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Could silent fireworks be the future of NYE?

1st Galaxy 33.pngSome people absolutely love the booms, bangs and crackles of a fireworks display, but this isn’t the case for everyone. Others have concerns over how anxious the noise can make their pets, while residents in major tourist cities are worried about noise pollution.

A council in Scotland is now set to review whether silent or near silent fireworks could be the way to keep everyone happy. Edinburgh councillors are to commission a report on the impact of noise from fireworks displays which go on in this tourist-friendly, culturally rich capital city all year round. The council agreed that while fireworks in the city add colour, excitement and gaiety to special events in Edinburgh, it’s important to consider the needs of local residents.

The report will look at the impact of noise on the wellbeing of people and animals, and whether lots of large fireworks displays could be causing damage to the city’s many historical buildings through vibration. It will also consider alternatives, such as silent fireworks.

Pros and cons

There are clearly two sides to this debate, and not just in Edinburgh. Councillor Joanna Mowat, who is very much behind the report, said:

“This is an opportunity to look carefully at this issue and investigate whether new technology can reduce the noise but keep the spectacle which could make life a little quieter for residents of the city protecting the high level of amenity for residents of Edinburgh.”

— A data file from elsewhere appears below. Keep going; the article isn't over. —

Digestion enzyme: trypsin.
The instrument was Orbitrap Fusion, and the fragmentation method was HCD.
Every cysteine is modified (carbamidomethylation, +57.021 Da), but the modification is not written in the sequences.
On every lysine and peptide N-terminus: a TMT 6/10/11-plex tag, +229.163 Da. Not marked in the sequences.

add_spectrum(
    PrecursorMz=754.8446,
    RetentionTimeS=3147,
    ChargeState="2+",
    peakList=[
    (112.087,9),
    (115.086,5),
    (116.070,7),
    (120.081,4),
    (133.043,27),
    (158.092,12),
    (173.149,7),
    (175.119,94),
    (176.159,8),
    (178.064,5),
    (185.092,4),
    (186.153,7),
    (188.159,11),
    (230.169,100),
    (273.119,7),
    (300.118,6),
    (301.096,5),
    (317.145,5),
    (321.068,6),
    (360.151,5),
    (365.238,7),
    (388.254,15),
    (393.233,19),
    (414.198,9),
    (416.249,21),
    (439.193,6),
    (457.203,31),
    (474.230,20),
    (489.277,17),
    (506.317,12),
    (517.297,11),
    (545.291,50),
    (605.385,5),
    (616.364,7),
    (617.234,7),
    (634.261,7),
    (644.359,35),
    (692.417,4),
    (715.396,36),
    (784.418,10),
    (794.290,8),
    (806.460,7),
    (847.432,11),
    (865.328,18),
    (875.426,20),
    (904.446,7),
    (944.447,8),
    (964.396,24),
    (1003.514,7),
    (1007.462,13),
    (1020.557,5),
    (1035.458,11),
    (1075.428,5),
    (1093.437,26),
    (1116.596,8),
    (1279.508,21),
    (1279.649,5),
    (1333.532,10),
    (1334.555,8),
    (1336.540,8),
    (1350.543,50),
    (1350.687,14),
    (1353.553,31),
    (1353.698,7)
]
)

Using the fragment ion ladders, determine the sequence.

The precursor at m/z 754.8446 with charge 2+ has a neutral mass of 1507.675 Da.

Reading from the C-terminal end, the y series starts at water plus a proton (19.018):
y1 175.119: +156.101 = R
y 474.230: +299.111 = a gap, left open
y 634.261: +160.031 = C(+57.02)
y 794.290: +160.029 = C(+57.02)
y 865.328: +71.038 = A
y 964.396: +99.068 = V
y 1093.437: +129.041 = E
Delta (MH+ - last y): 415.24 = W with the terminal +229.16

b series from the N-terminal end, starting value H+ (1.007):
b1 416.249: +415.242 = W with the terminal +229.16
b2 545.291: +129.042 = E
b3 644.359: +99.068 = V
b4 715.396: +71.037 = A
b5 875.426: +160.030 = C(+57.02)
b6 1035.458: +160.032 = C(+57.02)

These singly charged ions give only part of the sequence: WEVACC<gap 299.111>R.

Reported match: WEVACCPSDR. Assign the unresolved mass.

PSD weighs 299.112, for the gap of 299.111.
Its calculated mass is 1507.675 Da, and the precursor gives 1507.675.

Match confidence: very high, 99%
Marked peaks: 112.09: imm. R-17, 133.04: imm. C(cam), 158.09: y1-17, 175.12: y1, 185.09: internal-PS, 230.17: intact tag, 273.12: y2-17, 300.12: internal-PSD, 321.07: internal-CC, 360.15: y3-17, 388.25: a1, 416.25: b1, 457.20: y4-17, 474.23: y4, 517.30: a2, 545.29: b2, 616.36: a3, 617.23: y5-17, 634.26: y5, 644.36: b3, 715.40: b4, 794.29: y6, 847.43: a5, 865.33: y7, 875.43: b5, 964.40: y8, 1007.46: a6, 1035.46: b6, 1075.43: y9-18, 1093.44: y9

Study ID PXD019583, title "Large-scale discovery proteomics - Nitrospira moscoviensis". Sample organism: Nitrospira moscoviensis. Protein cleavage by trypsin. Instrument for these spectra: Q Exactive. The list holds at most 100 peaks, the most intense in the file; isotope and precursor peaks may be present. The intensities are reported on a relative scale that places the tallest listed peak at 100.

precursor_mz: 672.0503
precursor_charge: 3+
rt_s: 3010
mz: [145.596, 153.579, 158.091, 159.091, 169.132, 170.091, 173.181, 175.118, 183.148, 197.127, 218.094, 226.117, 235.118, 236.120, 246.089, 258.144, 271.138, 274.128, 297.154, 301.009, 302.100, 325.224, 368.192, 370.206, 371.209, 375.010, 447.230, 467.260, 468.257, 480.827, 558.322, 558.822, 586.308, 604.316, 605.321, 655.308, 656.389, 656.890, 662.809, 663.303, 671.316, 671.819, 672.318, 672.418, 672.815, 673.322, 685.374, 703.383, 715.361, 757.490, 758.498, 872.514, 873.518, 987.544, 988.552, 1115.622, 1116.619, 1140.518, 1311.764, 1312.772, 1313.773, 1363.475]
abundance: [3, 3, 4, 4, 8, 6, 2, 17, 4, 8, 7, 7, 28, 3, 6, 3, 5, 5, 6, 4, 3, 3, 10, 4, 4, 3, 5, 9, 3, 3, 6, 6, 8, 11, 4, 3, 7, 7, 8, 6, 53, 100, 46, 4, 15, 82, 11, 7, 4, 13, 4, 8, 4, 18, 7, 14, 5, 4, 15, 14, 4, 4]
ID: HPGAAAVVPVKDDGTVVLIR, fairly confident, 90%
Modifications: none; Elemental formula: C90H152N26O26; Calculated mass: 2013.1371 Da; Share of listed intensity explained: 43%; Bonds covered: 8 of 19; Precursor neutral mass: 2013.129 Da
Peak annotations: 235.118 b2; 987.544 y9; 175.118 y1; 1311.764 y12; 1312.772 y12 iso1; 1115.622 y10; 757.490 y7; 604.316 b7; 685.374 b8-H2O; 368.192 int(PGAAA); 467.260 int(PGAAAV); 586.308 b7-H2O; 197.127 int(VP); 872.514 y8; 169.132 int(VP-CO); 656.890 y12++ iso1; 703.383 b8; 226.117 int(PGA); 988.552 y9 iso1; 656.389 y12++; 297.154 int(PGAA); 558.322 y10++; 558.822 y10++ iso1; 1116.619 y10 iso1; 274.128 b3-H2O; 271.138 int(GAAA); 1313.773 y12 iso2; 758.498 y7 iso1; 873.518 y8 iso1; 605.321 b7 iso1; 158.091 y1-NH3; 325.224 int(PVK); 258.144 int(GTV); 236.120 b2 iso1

There are those that believe that a key part of the enjoyment of fireworks is the noise, which makes a display exciting and dynamic. Organiser of the annual Hogmanay celebrations in Edinburgh, Penny Dougherty, told BBC News:

“The Edinburgh’s Hogmanay fireworks are the signature element of an event that brings in 150,000 visitors from around the world and generates an economic impact of over £42m to the city of Edinburgh.

“Firework displays are a key part of every major New Year celebration around the world, and Edinburgh holds its own with cities such as London, Sydney, Dubai and Rio de Janiero at midnight on 31 December.”

Being a responsible display organiser

Fireworks may be noisy, but they don’t have to be disruptive, annoying or distressing to local residents or their pets. Responsible display organisers do the following to keep everyone happy:

  • Hold displays in large open venues as far away from residential areas as possible
  • Visit immediate neighbours to the site to warn them of the display and advise them to keep pets inside
  • Widely publicise the event through marketing and social media so that everyone knows what’s happening when
  • Obey all local authority rules and not hold fireworks displays at anti-social times

You can also choose quieter fireworks that emphasis spectacular visual effects over loud noises. Specialists such as 1st Galaxy Fireworks have a whole category of quiet fireworks to choose from, and are happy to offer advice on the right products to choose if noise is a concern.

 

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